After decades of wrangling, governments around the world are beginning to take the issues of climate change and sustainability seriously.
Last year, at the COP21 summit in Paris, world leaders agreed to make sure global warming stayed "well below" 2 degrees Celsius and to "pursue efforts" to limit the temperature rise to 1.5 degrees Celsius. And last weekend, the U.S. and China – two of the world's biggest polluters – formally entered that agreement.
But what is needed as a next step is bright minds to come up with ideas to help society make the leap to a more sustainable future.
At the Massachusetts Institute of Technology (MIT), the MIT Energy Initiative is looking to harness the world's brightest minds to develop technology and ideas to provide "clean, affordable and plentiful sources of energy."
And far from being based in theory, the results from the research taking place at MIT have practical, real world applications.
"In our lab here we are producing biofuels as part of student projects, which are being sponsored in part the National Renewable Energy Laboratory, based in Colorado," Jean Francois Hamel, research engineer and director of the undergraduate teaching laboratories at MIT, told Sustainable Energy.
"So the federal government lab is involved in suggesting projects of importance to the world," Hamel added. "And here, we are using yeast and soon algae in order to make lipids, from which you can make biodiesel, which is a fuel for transportation."
Slowly but surely, biodiesel is becoming part of the energy mix in the U.S. In June 2016, 135 million gallons were produced, two million gallons higher than May 2016.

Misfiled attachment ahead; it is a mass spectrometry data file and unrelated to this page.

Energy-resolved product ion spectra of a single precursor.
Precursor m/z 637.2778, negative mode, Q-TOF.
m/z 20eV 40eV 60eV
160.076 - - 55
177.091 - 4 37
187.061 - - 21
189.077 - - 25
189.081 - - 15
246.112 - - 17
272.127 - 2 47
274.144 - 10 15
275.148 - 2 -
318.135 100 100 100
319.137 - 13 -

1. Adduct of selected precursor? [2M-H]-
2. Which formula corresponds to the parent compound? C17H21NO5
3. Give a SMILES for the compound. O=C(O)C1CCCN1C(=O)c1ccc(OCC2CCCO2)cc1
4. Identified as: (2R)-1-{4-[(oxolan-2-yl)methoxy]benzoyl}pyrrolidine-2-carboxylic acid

It's not just MIT that is looking to put innovative clean energy ideas into practice. In the Netherlands, for example, researchers at the Eindhoven University of Technology have developed large colorful noise barriers for highways that also generate solar energy; in the U.K., researchers have developed a wearable energy generator powered with urine.
As one of the world's leading higher education institutions, MIT is able to draw on a wealth of talent to further its reputation for excellence in sustainability.
"MIT has a number of centers on campus that do interdisciplinary research, and the benefit of that is that you have people that are working on the policy side, on the business side, on the technology side all at once," Natasha Wright, a PhD student at MIT's department of mechanical engineering, said.
"It makes it really easy to transition these technologies into the real world because we understand the entire space of that technology before we are trying to get it patented and move forward with companies and licenses."